Letters to the Editor, Aug. 13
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Save Montclair from ugly development
I am puzzled by Zachary Miller’s Aug. 6 letter (“Save Montclair from… whom, exactly?”).
I am a resident of the Fourth Ward, in support of Save Montclair, in favor of rent control, and not a fan of our current president (to put it mildly).
We need more affordable housing in Montclair, and I agree it should be government-sponsored. Unfortunately, we seem to be stuck with depending on developers to add a few units of affordable housing to each project they build.
Since that’s the case, the township should restore the Historic Preservation Commission’s ability to rein in the appearance of new buildings. Developers certainly had a lot of sway when they got the township to downgrade the HPC’s rulings on new developments to be mere recommendations.
There are so many things we need in addition to more affordable housing—such as universal healthcare (to reduce health disparities) and caps on pollution to slow down climate change (which disproportionately affects our poorest residents, especially minorities). I could fill this whole newspaper with a list of the things we desperately need, but what we most desperately need right now is a new president.
Are you registered to vote? Are your friends and family members registered to vote? Check to see if you’re registered, and sign up if you aren’t at voterparticipation.org
Zachary Miller’s long Aug. 6 Letter to the Editor reminded me of when I first came to Montclair, in the 1960s, and “Urban Renewal” was in progress in south/eastern Montclair. At that time we learned that “Urban Renewal Was Negro Removal.”
It would appear that now, Save Montclair, and the Montclair Property Owners Association are working towards a similar purpose, without the slogan.
A small gesture to help our community
As we move into August, we as a country, state, and municipality continue to experience the coronavirus pandemic, racial unrest, massive protests in our major cities, and political disequilibrium throughout the nation. Child care and back-to-school debates are now everyday news. These are major issues to somehow work through with no clear end in sight.
People have put up signs on their lawns, in the windows of their homes, and on their cars as a “silent” protest to the events occurring all around us. The average person will probably not be a part of a protest due to having children to raise and home school, work from home, and a fear of the danger involved in combative interactions with the law enforcement and rioters, not to mention the contracting of the virus by being in close proximity to the other protesters.
What can the average person do to try to make a difference?
Earlier this summer, I decided to do my part in making a small gesture to help others in our community. Whenever I hear a waste management truck nearby, I walk out to the workers with cold bottles of water to offer them as a “thank you” for the hard work they do. Similarly, when I see people from the town Department of Public Works doing their jobs in the heat of the day, I make the same offer to them. And when I see a homeless person in need of cold water, I offer them a bottle. I am not able to do this every day in every situation, but I do it when I can. I would like to invite the citizens of the town of Montclair to offer to do the same.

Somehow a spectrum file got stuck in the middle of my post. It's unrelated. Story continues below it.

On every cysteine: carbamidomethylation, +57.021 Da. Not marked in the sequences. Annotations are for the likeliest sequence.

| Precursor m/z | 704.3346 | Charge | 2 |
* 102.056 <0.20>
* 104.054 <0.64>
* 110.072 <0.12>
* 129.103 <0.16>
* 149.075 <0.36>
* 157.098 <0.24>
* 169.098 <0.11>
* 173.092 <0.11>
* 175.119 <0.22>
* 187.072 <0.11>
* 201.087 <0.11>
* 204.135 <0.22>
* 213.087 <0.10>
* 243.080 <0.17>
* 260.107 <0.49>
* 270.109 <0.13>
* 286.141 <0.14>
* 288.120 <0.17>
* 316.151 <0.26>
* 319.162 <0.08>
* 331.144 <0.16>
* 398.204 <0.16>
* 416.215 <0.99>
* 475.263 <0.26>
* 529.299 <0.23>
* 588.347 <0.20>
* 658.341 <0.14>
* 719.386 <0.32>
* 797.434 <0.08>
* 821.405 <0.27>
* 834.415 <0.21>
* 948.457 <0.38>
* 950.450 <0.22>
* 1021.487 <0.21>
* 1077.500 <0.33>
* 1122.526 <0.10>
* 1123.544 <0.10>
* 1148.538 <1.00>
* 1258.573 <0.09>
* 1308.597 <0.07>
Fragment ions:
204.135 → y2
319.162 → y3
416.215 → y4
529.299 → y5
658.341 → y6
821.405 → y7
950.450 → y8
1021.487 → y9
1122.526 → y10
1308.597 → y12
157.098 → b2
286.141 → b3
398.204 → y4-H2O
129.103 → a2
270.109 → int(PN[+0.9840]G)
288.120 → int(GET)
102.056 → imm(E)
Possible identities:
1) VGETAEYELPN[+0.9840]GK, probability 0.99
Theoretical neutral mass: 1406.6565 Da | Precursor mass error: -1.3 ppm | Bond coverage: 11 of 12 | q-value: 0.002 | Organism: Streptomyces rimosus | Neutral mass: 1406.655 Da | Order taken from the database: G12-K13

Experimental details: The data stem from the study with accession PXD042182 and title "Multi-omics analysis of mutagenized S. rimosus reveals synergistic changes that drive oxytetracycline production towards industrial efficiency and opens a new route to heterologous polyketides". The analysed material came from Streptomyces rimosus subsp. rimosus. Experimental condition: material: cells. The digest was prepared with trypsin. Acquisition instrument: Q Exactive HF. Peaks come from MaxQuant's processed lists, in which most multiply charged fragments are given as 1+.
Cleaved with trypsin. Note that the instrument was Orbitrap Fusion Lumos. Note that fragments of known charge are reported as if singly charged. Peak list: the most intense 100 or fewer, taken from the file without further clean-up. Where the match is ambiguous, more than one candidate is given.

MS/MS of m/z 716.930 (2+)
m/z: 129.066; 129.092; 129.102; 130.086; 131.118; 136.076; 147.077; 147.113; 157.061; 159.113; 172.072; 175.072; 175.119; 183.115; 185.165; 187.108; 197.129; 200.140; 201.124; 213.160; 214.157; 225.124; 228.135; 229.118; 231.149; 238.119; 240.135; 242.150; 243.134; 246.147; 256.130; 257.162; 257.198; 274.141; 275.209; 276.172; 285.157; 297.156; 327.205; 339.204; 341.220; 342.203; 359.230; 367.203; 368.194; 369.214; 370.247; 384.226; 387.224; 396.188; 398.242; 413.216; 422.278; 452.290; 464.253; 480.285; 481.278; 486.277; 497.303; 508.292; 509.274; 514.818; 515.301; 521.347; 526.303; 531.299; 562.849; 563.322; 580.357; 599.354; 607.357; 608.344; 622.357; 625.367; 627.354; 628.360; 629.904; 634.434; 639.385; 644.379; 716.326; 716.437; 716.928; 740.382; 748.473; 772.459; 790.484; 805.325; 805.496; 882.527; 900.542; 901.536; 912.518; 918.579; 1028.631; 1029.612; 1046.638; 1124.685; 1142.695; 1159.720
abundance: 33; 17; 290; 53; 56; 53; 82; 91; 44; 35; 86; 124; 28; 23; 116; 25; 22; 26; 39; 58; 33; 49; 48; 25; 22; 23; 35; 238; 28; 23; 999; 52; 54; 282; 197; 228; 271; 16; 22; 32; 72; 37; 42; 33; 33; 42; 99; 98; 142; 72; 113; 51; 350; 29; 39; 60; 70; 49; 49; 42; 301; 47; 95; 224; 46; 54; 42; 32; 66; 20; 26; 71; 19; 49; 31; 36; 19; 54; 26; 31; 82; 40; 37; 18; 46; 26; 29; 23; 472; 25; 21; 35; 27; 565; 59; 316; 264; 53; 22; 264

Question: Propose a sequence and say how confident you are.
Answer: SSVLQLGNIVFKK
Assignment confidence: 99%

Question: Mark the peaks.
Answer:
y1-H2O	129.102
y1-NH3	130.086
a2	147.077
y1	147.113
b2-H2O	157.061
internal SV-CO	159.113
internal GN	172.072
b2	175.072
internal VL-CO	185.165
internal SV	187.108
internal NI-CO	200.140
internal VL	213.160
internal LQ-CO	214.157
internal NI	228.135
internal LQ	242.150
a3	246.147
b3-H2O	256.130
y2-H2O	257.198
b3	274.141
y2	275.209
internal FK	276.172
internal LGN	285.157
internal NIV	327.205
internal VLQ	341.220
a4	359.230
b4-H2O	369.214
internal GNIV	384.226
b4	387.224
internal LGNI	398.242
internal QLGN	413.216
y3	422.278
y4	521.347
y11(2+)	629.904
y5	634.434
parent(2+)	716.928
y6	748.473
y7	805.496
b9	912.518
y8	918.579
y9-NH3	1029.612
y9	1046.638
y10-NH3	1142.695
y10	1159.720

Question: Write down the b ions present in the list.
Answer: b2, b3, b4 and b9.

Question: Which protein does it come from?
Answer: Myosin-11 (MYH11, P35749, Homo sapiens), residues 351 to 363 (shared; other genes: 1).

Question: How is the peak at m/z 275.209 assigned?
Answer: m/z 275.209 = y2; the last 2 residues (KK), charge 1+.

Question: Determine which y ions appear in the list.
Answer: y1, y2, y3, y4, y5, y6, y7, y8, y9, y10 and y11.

Imagine if everywhere throughout town, bottles of cold water could be offered to the folks who make our lives better with the work that they do. I know that when I offer water to these folks, I am greeted with a profound appreciation for that simple gesture. Bottles of water cost pennies, but the impact they have is enormous in helping to let the people who do this kind of work are not forgotten.
This is just one way that I found to connect with those whose work seems “invisible” to others around them. I have found that giving is not only a nice gesture to the recipient, but also engenders a warm feeling in the giver. We may not be able to solve all the problems our society is currently experiencing, but we can make a person’s day happier, one cold bottle of water at a time.
ROBERT C. CIAMPI
Schools: reopen or repurpose?
We keep waiting and hoping, but there is no vaccine yet, there is no cure yet, and there seems to be little understanding of the pathology of the coronavirus. As fall approaches and school reopening plans are being formulated, perhaps it is time to rethink and reinvent.
Current plans seem to be focused on two paths – hybrid and remote learning. The hybrid model limits the number of hours children spend at school; the remote model eliminates the hours entirely. Instead of either of these two options, how about repurposing schools for the present as childcare centers intended primarily for those learners who, for one reason or another, most need the school environment, with practically all instruction online whether children are in school buildings or at home?
Unlike many essential workers, teachers have the ability to work safely from home. What if school buildings were opened systematically for the neediest and the youngest — special education students and those on free and reduced lunches, children who lack viable online access, children of parents who can’t work from home, K-through-2nd-graders, etc.?